The 400+ 'Friends of Sundance' (businesses and individuals) who use the biodiesel have provided financial investment and helped create the UK's first community supported biodiesel project - much along the lines of community supported agriculture.

Good fuel

Sundance has also helped to form a secondary co-operative called the Good Fuel Co-operative. The challenge is to ensure that no usable oil goes to waste and that community-based, not-for-private-profit businesses can thrive in what is an incredibly challenging commercial environment.

The Good Fuel Co-op helps to purchase additional supplies of used cooking oil that would otherwise be exported by the big oil collectors to Europe. The Co-op is an Industrial and Provident Society and has a current prospectus that is attracting plenty of interest.


However, HM Revenue and Customs has recently overturned its previous approval of these shares as eligible for Enterprise Investment Scheme tax relief and this decision is affecting a wide range of IPS's.

Fortunately, Good Fuel Co-op investors are undeterred and are urging the co-op to use their investments to help developments.

Big is beautiful for UK plc

Indeed, the co-op survives despite a range of counter-productive Government policies. In November 2005, the UK Government announced it would introduce a Renewable Transport Fuel Obligation (RTFO) that requires transport fuel suppliers to ensure a proportion of their sales are from renewable sources.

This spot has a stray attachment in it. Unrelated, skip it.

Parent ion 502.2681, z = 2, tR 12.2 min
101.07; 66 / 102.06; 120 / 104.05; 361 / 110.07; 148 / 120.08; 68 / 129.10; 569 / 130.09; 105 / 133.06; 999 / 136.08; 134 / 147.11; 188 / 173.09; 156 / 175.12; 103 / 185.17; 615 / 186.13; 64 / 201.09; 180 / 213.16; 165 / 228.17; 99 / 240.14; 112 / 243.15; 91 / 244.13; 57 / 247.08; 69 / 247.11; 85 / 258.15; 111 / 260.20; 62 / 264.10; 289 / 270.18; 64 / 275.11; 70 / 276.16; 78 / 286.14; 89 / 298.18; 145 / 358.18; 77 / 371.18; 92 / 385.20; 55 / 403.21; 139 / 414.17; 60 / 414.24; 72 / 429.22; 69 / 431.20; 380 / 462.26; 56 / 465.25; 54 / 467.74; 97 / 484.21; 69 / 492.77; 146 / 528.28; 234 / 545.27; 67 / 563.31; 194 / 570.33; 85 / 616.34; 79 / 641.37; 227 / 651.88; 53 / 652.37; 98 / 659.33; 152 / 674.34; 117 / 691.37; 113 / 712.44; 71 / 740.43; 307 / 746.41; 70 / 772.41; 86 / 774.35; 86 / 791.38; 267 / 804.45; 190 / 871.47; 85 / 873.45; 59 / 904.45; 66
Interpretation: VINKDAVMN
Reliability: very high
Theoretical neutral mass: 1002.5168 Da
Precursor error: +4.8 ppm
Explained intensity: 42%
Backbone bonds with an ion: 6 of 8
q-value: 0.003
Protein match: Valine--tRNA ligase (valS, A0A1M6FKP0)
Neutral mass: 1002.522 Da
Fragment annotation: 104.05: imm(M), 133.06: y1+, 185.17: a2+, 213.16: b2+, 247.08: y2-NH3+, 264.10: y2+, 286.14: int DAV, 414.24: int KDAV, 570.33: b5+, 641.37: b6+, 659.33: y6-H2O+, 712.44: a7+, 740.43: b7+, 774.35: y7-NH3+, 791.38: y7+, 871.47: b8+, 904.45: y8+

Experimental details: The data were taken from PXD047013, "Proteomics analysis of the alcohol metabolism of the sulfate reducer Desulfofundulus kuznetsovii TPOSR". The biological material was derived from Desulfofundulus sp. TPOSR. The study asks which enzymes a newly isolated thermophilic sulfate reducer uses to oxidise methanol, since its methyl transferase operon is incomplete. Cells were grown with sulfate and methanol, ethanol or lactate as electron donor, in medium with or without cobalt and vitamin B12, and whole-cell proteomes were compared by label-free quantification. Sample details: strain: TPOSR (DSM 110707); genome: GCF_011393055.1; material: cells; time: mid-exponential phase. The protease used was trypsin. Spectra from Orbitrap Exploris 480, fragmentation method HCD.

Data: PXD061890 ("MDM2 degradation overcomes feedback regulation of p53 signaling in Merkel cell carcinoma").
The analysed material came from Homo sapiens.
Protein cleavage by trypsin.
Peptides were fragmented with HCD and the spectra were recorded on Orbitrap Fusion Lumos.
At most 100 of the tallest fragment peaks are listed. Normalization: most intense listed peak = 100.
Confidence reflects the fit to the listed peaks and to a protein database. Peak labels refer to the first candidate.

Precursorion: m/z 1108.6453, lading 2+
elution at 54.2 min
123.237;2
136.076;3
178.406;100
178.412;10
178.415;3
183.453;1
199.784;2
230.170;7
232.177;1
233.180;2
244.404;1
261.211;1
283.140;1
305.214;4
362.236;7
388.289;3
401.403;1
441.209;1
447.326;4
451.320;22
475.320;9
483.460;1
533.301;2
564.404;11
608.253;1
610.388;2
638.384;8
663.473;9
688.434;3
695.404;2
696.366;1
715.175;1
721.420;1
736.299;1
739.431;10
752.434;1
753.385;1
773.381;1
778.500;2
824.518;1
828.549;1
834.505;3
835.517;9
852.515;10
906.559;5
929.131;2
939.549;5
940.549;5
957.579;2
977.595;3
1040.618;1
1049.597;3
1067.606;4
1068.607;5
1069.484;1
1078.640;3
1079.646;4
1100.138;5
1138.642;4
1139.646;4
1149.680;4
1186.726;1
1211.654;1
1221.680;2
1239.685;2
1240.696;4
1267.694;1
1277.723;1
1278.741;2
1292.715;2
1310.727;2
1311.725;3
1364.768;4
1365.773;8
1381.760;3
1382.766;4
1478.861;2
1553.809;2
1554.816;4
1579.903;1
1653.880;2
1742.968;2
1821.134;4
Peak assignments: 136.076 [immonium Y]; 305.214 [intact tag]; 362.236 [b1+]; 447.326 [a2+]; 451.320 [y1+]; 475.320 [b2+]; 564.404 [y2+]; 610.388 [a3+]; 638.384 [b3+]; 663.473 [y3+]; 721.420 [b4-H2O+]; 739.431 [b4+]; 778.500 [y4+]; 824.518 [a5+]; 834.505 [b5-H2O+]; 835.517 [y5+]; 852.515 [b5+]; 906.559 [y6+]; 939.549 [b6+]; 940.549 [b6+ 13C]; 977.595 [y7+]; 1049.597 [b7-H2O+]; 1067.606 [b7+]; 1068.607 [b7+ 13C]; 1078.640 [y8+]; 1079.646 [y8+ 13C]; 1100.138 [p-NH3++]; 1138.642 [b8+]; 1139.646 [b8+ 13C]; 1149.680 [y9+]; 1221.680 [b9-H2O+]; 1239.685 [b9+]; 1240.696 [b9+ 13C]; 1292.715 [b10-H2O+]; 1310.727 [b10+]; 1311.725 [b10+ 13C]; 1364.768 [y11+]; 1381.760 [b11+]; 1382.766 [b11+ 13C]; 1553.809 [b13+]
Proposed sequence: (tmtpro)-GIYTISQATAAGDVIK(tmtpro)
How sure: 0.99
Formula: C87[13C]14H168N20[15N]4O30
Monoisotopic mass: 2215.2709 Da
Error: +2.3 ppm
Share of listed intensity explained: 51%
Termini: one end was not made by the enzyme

The RTFO was introduced in April 2008 and it is estimated that this policy alone should save 1 million tonnes of carbon at an obligation level of 5 per cent.

Regrettably, political support for the local production and consumption of biodiesel is completely lacking, as the Government gives subsidies and tax incentives only to large-scale producers and importers of biofuel 'blends' from overseas.

This comes as a real disappointment to small-scale producers. A recent paper in the Journal of Cleaner Production has identified that there is actually enough used cooking oil (1,460,000 tonnes) in the UK to meet the RTFO target, so there is no need to sully the production of biofuels with unsustainable imports.

Jan hopes that the government will learn to work for local manufacturers of biodiesel rather than against them. She would like Sundance to be seen as a community model worth replicating around the country.

Useful links
Sundance Renewables



Why cooking oil is better than biofuels from crops